Locating at the Mosquitia region of eastern Honduras in Central America, La Ciudad Blanca, which translates from Spanish as ‘The White City’ is a legendary settlement.
One of the days when Charles Lindberg took a flight across the jungles of Mosquitia in Honduras, he found local people worshipping huge monkey sculptures in the ‘lost city of monkey Gods’, according to some legends. Following his descent and exploring Lindberg’s accounts, Theodore Morde – an American adventurer – is claimed to have found that lost city in 1940. When he reached there, he found how local Indians were praying the gigantic idol of an ape and making sacrifices in the name of the monkey God, according to his journals. However, he died in London in a car and the location details died with him. Originally, Morde had been looking for the White City, a hidden city filled with gold and refuge of gods, as reported by Hernan Cortez.
Evidences of a plaza dotted with ancient pyramids have been found by researchers from University of Houston and the National Center for Airborne Laster Mapping and is now reclaimed by the jungle on the east side of Honduras. On the western end, there is a city of Copan, the site of ancient Howler Monkey God statue.
What’s interesting is that the statue resembles the Hindu character – Hanuman from the Ramayana.
In the Ramayana, Kishkinda Kanda tells the story about the Trident of Peru in South America, and also about Yuddha Kanda, a war episode where Hanuman travels to Paatala Loka, somewhere in Central America and Brazil, trying to meet his son Makaradhwaja, who resembled him.
Having killed King of Paatala, Hanuman announces his son as the ruler of that kingdom. It is assumed that his son and the entire kingdom might have started to worship Hanuman as a God ever since. It might also be that the ancient Americans in the central and southern regions paint red colors in all their statues, pertaining to the Hanuman idols that are smeared in orange.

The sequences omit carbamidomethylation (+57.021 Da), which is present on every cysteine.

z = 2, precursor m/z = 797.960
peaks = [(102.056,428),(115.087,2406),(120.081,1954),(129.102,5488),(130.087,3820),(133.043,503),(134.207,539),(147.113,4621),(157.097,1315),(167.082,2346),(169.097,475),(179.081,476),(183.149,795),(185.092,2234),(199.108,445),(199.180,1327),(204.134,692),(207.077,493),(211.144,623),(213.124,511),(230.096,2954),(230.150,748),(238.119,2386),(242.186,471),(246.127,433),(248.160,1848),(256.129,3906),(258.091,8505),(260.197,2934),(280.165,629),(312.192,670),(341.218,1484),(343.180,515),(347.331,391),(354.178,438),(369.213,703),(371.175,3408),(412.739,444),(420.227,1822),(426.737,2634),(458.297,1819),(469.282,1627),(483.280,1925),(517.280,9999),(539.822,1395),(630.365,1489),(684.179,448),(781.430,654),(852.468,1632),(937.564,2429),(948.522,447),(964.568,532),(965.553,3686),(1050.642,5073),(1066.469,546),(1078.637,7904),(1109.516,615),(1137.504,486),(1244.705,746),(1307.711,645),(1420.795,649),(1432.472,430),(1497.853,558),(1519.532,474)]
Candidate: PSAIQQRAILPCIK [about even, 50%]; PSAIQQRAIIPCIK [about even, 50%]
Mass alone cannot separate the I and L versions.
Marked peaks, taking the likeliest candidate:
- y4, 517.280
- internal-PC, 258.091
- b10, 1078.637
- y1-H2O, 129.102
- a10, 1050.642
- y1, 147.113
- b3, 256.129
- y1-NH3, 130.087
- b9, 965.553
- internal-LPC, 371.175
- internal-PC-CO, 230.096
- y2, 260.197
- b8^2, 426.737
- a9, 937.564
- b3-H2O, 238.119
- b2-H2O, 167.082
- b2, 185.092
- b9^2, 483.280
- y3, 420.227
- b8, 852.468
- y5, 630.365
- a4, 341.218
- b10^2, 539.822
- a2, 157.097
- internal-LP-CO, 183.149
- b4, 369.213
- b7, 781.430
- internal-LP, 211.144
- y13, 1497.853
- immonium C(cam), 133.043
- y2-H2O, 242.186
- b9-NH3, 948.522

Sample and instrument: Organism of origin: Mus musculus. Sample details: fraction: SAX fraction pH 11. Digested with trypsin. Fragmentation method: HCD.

There is also a case where Vedic Havan Kund was discovered in Peru, an evidence of Vedic influence in this region.
In his journals, Morder describes how he traveled through swamps, up rivers, and over mountains before coming up in the city will walls. He writes about large, ruined buildings, and also about how Paya guides told him about a large staircase leading to the statue of a ‘Monkey God’. Morde had speculated the resemblance between that Monkey God and Hanuman, who again is considered to be related to the legend of Paul Bunyan, in terms of strength and daring characteristics. The temple was told to have “long, staired approach” with stone effigies of monkeys. “The heart of the temple was a high stone dais on which the statue of Monkey God rested. Before it was a place of sacrifice,” reads the words.
There are immense balustrades flanking to the steps of the dais, according to some. “At the beginning of one was the colossal image of a frog, at other a crocodile.” He also reveals that the guides told him that Chorotegas inhabited the city thousands of years ago.
Morde is also seen relating a story where a monkey stole three women and had them bred his children, resulting in half-monkey, half-human children. He claims, “The native name for the monkey is Urus, which translates literally as “sons of the hairy men”. Their fathers, or forefathers, are the Ulaks, half man and half spirit, who lived on the ground, walked upright and had the appearance of great hairy ape men.”
Today, those artifacts are now parts of the Heye Foundation Museum of the American Indian in New York City. Those artifacts include metal razors, stone blades, flute, stone sanctuary, utensils, gold, silver, platinum, and oil.
Morde tried to return back to the city, but couldn’t. In 1954, he killed himself. The reasons are yet to be known. But what is known is that the City of the Monkey God, Hanuman exists somewhere in the world.